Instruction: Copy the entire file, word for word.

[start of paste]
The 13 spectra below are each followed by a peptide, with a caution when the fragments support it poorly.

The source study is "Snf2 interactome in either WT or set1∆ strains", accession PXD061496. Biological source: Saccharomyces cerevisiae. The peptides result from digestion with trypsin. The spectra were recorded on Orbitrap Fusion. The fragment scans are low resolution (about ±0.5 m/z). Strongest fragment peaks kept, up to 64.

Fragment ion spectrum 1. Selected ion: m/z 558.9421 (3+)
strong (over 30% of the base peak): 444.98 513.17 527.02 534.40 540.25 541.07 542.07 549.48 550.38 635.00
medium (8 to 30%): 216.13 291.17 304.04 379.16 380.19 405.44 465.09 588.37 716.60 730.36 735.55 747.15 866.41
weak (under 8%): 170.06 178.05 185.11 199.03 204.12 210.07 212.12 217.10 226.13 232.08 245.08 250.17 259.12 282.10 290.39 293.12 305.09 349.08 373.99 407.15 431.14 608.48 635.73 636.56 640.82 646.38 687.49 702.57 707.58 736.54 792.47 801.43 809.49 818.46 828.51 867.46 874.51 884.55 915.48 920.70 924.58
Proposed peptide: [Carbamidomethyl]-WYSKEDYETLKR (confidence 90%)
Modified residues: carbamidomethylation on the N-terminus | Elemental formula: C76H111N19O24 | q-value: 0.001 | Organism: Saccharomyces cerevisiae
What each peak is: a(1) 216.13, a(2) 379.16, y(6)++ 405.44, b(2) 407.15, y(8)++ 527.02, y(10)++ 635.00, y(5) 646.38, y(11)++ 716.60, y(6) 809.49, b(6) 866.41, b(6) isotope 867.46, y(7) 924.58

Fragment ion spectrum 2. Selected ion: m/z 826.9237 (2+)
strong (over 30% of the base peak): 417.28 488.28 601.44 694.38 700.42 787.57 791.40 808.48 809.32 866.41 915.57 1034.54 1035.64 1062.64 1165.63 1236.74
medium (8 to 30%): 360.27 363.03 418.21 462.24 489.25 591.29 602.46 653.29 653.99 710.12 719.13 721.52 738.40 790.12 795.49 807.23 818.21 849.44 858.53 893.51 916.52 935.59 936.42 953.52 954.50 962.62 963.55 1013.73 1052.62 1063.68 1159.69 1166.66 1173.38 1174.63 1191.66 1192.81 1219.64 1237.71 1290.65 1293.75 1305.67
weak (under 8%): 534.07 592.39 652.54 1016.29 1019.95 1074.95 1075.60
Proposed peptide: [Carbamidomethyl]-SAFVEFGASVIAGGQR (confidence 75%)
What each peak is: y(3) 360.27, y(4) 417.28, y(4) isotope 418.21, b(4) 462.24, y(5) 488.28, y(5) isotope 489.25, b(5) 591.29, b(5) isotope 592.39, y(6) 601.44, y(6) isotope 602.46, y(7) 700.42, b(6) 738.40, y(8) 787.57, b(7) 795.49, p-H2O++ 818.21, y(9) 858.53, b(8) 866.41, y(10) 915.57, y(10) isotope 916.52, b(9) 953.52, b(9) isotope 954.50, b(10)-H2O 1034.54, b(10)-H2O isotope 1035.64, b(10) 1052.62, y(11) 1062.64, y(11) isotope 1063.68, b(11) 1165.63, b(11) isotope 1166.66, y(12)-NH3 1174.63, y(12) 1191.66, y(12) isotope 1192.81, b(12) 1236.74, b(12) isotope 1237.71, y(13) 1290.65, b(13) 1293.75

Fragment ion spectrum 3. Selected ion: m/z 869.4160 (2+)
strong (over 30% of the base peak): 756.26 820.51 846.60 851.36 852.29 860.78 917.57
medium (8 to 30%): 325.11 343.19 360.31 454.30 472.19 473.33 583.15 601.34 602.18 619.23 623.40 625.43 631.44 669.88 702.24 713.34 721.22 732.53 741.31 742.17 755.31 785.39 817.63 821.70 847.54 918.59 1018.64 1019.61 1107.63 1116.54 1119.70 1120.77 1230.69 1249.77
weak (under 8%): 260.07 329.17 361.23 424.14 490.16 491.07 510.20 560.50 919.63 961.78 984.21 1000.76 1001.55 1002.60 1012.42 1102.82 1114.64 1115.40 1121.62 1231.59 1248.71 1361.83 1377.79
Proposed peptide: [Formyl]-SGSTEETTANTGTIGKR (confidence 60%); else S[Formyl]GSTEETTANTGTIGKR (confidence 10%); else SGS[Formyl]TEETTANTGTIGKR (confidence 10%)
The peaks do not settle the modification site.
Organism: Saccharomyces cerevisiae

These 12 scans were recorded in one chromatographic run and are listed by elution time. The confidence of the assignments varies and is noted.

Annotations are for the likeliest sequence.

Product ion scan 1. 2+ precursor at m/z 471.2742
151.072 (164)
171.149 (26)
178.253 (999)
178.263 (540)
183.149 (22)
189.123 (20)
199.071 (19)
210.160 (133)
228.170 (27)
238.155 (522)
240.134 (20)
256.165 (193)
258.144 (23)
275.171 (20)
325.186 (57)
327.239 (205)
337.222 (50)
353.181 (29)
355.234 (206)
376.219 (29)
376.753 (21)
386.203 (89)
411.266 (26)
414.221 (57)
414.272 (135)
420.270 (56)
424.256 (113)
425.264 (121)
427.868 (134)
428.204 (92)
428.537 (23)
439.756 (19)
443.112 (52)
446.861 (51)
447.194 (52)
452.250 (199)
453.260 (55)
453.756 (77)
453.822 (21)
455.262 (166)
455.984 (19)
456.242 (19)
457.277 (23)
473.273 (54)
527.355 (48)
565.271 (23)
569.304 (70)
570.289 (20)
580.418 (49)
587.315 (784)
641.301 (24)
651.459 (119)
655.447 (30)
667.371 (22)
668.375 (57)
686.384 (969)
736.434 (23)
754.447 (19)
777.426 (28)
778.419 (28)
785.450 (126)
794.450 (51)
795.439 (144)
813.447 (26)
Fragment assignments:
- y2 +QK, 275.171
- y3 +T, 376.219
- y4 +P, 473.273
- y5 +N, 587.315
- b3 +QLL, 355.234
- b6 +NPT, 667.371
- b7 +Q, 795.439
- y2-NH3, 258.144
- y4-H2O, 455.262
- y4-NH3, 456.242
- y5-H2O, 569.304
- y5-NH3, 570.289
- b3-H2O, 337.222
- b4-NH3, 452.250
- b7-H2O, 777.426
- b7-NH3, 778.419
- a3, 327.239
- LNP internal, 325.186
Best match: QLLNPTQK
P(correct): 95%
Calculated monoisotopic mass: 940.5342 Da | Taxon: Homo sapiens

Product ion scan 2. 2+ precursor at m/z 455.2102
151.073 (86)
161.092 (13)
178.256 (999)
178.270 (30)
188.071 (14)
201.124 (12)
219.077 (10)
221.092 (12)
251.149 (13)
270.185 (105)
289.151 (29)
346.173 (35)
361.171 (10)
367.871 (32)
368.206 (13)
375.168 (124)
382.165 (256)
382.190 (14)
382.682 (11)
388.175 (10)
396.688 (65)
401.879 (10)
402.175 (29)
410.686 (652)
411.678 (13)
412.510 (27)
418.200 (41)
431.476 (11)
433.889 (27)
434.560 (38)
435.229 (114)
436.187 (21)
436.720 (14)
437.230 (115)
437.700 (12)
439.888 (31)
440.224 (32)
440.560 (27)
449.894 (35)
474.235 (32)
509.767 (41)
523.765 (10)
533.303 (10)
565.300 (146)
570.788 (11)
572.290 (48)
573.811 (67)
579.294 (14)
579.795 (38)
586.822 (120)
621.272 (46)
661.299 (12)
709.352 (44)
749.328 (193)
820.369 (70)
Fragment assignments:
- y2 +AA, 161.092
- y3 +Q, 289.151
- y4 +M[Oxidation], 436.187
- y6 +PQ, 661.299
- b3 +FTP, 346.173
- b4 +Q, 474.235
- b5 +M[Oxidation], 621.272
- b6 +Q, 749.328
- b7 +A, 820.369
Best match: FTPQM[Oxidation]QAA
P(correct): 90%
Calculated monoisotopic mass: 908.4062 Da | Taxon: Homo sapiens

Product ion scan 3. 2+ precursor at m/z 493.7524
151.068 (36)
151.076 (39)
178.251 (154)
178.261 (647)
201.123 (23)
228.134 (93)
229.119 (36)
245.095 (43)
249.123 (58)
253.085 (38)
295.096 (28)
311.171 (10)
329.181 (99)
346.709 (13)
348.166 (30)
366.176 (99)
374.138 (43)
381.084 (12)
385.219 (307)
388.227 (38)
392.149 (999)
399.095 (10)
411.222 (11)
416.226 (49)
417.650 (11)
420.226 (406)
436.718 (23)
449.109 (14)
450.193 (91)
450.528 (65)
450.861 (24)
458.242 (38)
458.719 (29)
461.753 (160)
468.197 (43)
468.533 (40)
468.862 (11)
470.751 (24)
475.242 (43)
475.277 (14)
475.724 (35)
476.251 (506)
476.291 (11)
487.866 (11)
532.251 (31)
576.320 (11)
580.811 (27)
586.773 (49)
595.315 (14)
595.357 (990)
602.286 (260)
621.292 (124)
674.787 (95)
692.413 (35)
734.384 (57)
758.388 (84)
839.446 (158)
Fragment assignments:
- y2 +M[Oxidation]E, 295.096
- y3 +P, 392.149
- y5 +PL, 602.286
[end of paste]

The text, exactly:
The 13 spectra below are each followed by a peptide, with a caution when the fragments support it poorly.

The source study is "Snf2 interactome in either WT or set1∆ strains", accession PXD061496. Biological source: Saccharomyces cerevisiae. The peptides result from digestion with trypsin. The spectra were recorded on Orbitrap Fusion. The fragment scans are low resolution (about ±0.5 m/z). Strongest fragment peaks kept, up to 64.

Fragment ion spectrum 1. Selected ion: m/z 558.9421 (3+)
strong (over 30% of the base peak): 444.98 513.17 527.02 534.40 540.25 541.07 542.07 549.48 550.38 635.00
medium (8 to 30%): 216.13 291.17 304.04 379.16 380.19 405.44 465.09 588.37 716.60 730.36 735.55 747.15 866.41
weak (under 8%): 170.06 178.05 185.11 199.03 204.12 210.07 212.12 217.10 226.13 232.08 245.08 250.17 259.12 282.10 290.39 293.12 305.09 349.08 373.99 407.15 431.14 608.48 635.73 636.56 640.82 646.38 687.49 702.57 707.58 736.54 792.47 801.43 809.49 818.46 828.51 867.46 874.51 884.55 915.48 920.70 924.58
Proposed peptide: [Carbamidomethyl]-WYSKEDYETLKR (confidence 90%)
Modified residues: carbamidomethylation on the N-terminus | Elemental formula: C76H111N19O24 | q-value: 0.001 | Organism: Saccharomyces cerevisiae
What each peak is: a(1) 216.13, a(2) 379.16, y(6)++ 405.44, b(2) 407.15, y(8)++ 527.02, y(10)++ 635.00, y(5) 646.38, y(11)++ 716.60, y(6) 809.49, b(6) 866.41, b(6) isotope 867.46, y(7) 924.58

Fragment ion spectrum 2. Selected ion: m/z 826.9237 (2+)
strong (over 30% of the base peak): 417.28 488.28 601.44 694.38 700.42 787.57 791.40 808.48 809.32 866.41 915.57 1034.54 1035.64 1062.64 1165.63 1236.74
medium (8 to 30%): 360.27 363.03 418.21 462.24 489.25 591.29 602.46 653.29 653.99 710.12 719.13 721.52 738.40 790.12 795.49 807.23 818.21 849.44 858.53 893.51 916.52 935.59 936.42 953.52 954.50 962.62 963.55 1013.73 1052.62 1063.68 1159.69 1166.66 1173.38 1174.63 1191.66 1192.81 1219.64 1237.71 1290.65 1293.75 1305.67
weak (under 8%): 534.07 592.39 652.54 1016.29 1019.95 1074.95 1075.60
Proposed peptide: [Carbamidomethyl]-SAFVEFGASVIAGGQR (confidence 75%)
What each peak is: y(3) 360.27, y(4) 417.28, y(4) isotope 418.21, b(4) 462.24, y(5) 488.28, y(5) isotope 489.25, b(5) 591.29, b(5) isotope 592.39, y(6) 601.44, y(6) isotope 602.46, y(7) 700.42, b(6) 738.40, y(8) 787.57, b(7) 795.49, p-H2O++ 818.21, y(9) 858.53, b(8) 866.41, y(10) 915.57, y(10) isotope 916.52, b(9) 953.52, b(9) isotope 954.50, b(10)-H2O 1034.54, b(10)-H2O isotope 1035.64, b(10) 1052.62, y(11) 1062.64, y(11) isotope 1063.68, b(11) 1165.63, b(11) isotope 1166.66, y(12)-NH3 1174.63, y(12) 1191.66, y(12) isotope 1192.81, b(12) 1236.74, b(12) isotope 1237.71, y(13) 1290.65, b(13) 1293.75

Fragment ion spectrum 3. Selected ion: m/z 869.4160 (2+)
strong (over 30% of the base peak): 756.26 820.51 846.60 851.36 852.29 860.78 917.57
medium (8 to 30%): 325.11 343.19 360.31 454.30 472.19 473.33 583.15 601.34 602.18 619.23 623.40 625.43 631.44 669.88 702.24 713.34 721.22 732.53 741.31 742.17 755.31 785.39 817.63 821.70 847.54 918.59 1018.64 1019.61 1107.63 1116.54 1119.70 1120.77 1230.69 1249.77
weak (under 8%): 260.07 329.17 361.23 424.14 490.16 491.07 510.20 560.50 919.63 961.78 984.21 1000.76 1001.55 1002.60 1012.42 1102.82 1114.64 1115.40 1121.62 1231.59 1248.71 1361.83 1377.79
Proposed peptide: [Formyl]-SGSTEETTANTGTIGKR (confidence 60%); else S[Formyl]GSTEETTANTGTIGKR (confidence 10%); else SGS[Formyl]TEETTANTGTIGKR (confidence 10%)
The peaks do not settle the modification site.
Organism: Saccharomyces cerevisiae

These 12 scans were recorded in one chromatographic run and are listed by elution time. The confidence of the assignments varies and is noted.

Annotations are for the likeliest sequence.

Product ion scan 1. 2+ precursor at m/z 471.2742
151.072 (164)
171.149 (26)
178.253 (999)
178.263 (540)
183.149 (22)
189.123 (20)
199.071 (19)
210.160 (133)
228.170 (27)
238.155 (522)
240.134 (20)
256.165 (193)
258.144 (23)
275.171 (20)
325.186 (57)
327.239 (205)
337.222 (50)
353.181 (29)
355.234 (206)
376.219 (29)
376.753 (21)
386.203 (89)
411.266 (26)
414.221 (57)
414.272 (135)
420.270 (56)
424.256 (113)
425.264 (121)
427.868 (134)
428.204 (92)
428.537 (23)
439.756 (19)
443.112 (52)
446.861 (51)
447.194 (52)
452.250 (199)
453.260 (55)
453.756 (77)
453.822 (21)
455.262 (166)
455.984 (19)
456.242 (19)
457.277 (23)
473.273 (54)
527.355 (48)
565.271 (23)
569.304 (70)
570.289 (20)
580.418 (49)
587.315 (784)
641.301 (24)
651.459 (119)
655.447 (30)
667.371 (22)
668.375 (57)
686.384 (969)
736.434 (23)
754.447 (19)
777.426 (28)
778.419 (28)
785.450 (126)
794.450 (51)
795.439 (144)
813.447 (26)
Fragment assignments:
- y2 +QK, 275.171
- y3 +T, 376.219
- y4 +P, 473.273
- y5 +N, 587.315
- b3 +QLL, 355.234
- b6 +NPT, 667.371
- b7 +Q, 795.439
- y2-NH3, 258.144
- y4-H2O, 455.262
- y4-NH3, 456.242
- y5-H2O, 569.304
- y5-NH3, 570.289
- b3-H2O, 337.222
- b4-NH3, 452.250
- b7-H2O, 777.426
- b7-NH3, 778.419
- a3, 327.239
- LNP internal, 325.186
Best match: QLLNPTQK
P(correct): 95%
Calculated monoisotopic mass: 940.5342 Da | Taxon: Homo sapiens

Product ion scan 2. 2+ precursor at m/z 455.2102
151.073 (86)
161.092 (13)
178.256 (999)
178.270 (30)
188.071 (14)
201.124 (12)
219.077 (10)
221.092 (12)
251.149 (13)
270.185 (105)
289.151 (29)
346.173 (35)
361.171 (10)
367.871 (32)
368.206 (13)
375.168 (124)
382.165 (256)
382.190 (14)
382.682 (11)
388.175 (10)
396.688 (65)
401.879 (10)
402.175 (29)
410.686 (652)
411.678 (13)
412.510 (27)
418.200 (41)
431.476 (11)
433.889 (27)
434.560 (38)
435.229 (114)
436.187 (21)
436.720 (14)
437.230 (115)
437.700 (12)
439.888 (31)
440.224 (32)
440.560 (27)
449.894 (35)
474.235 (32)
509.767 (41)
523.765 (10)
533.303 (10)
565.300 (146)
570.788 (11)
572.290 (48)
573.811 (67)
579.294 (14)
579.795 (38)
586.822 (120)
621.272 (46)
661.299 (12)
709.352 (44)
749.328 (193)
820.369 (70)
Fragment assignments:
- y2 +AA, 161.092
- y3 +Q, 289.151
- y4 +M[Oxidation], 436.187
- y6 +PQ, 661.299
- b3 +FTP, 346.173
- b4 +Q, 474.235
- b5 +M[Oxidation], 621.272
- b6 +Q, 749.328
- b7 +A, 820.369
Best match: FTPQM[Oxidation]QAA
P(correct): 90%
Calculated monoisotopic mass: 908.4062 Da | Taxon: Homo sapiens

Product ion scan 3. 2+ precursor at m/z 493.7524
151.068 (36)
151.076 (39)
178.251 (154)
178.261 (647)
201.123 (23)
228.134 (93)
229.119 (36)
245.095 (43)
249.123 (58)
253.085 (38)
295.096 (28)
311.171 (10)
329.181 (99)
346.709 (13)
348.166 (30)
366.176 (99)
374.138 (43)
381.084 (12)
385.219 (307)
388.227 (38)
392.149 (999)
399.095 (10)
411.222 (11)
416.226 (49)
417.650 (11)
420.226 (406)
436.718 (23)
449.109 (14)
450.193 (91)
450.528 (65)
450.861 (24)
458.242 (38)
458.719 (29)
461.753 (160)
468.197 (43)
468.533 (40)
468.862 (11)
470.751 (24)
475.242 (43)
475.277 (14)
475.724 (35)
476.251 (506)
476.291 (11)
487.866 (11)
532.251 (31)
576.320 (11)
580.811 (27)
586.773 (49)
595.315 (14)
595.357 (990)
602.286 (260)
621.292 (124)
674.787 (95)
692.413 (35)
734.384 (57)
758.388 (84)
839.446 (158)
Fragment assignments:
- y2 +M[Oxidation]E, 295.096
- y3 +P, 392.149
- y5 +PL, 602.286